Monday, January 30, 2023

More than 10,000 women turned away from Alberta shelters lacking capacity in last year

Women’s shelters across Alberta turned away more than 10,000 requests for admission in 2021/2022, according to new data from the Alberta Council on Women’s Shelters (ACWS). A report released this week found shelters received 65,390 calls seeking support between April 1, 2021 and March 31, 2022.

Of those calls, 25,530 were seeking admission and only 16.6 per cent of callers were admitted — 11,546 were turned away because shelters were at capacity; this includes  6,421 children who would have accompanied clients. 

“Our members are under extreme strain due to chronic underfunding and they are struggling to meet the level of need in their communities. I don’t want this fact, which in itself deeply troubling,  to prevent anyone who needs help from reaching out,” said Jan Reimer, executive director of ACWS. “The reality is that the sheltering sector in Alberta is experiencing a compounding of pressure on their operations.”

She pointed out that some shelters are considering closing their unfunded beds, despite being at capacity each night. “Some shelters don’t receive government funding at all,” she said. “I am using this platform to call upon governments at all levels to listen and to implement the changes we have been asking for for years and in some cases decade, to keep women and children alive and safe from harm.”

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Women’s shelters use a voluntary danger assessment to determine risks to a victim and help them make decision about their safety. The report compiled data from those who completed the assessment and found 72 per cent of survivors were at severe or extreme risk of being killed by their partner or ex -partner. In transitional housing, this number rises to 85 per cent.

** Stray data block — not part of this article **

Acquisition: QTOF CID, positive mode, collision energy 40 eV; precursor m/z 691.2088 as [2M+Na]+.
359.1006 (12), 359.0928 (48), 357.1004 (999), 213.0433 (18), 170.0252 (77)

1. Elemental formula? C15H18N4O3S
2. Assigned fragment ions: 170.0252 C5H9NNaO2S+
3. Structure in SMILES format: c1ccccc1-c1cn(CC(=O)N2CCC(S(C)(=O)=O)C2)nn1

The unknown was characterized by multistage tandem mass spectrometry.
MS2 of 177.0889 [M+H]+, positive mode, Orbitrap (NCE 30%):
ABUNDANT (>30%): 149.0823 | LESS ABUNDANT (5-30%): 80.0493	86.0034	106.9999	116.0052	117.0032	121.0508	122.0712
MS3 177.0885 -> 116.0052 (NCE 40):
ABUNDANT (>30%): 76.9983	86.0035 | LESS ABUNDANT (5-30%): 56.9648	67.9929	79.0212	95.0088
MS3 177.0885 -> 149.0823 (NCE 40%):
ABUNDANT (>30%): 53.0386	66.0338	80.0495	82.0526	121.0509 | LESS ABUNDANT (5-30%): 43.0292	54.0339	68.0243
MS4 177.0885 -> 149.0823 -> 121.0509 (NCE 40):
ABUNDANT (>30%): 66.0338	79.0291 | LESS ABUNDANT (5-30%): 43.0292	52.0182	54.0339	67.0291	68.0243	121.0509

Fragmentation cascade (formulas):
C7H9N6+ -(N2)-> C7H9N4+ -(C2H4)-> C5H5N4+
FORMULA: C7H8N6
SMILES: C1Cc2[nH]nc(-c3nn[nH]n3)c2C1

“This points to the fact that leaving isn’t a simple thing and that danger doesn’t end once a woman leaves the relationship.” Reimer said. “The danger is real, the need for support is urgent and when a woman phones the shelter, potentially fearful, for her life, what happens when she is told they don’t have any room that day?”  She added shelters will do all they can to assist the person, but there is a gap in the level of need and what shelters are resourced to provide.

Reimer called on Albertans to donate to shelters when they can and added it is important to make all levels of government see that change is needed. “We need to let them know that it is not acceptable for these circumstances to persist,” Reimer said. “They need to address the skimpy shelter wages for sure — the staffing model is antiquated and they need to address the operating cost immediately. This is a significant challenge for our members across the province.”

Reimer said she believes shelters can expect an increase in domestic violence and abuse as shelters return to pre-pandemic admission levels. She added the lack of capacity at shelters was one thing from the data that stood out and it has not been addressed for many years.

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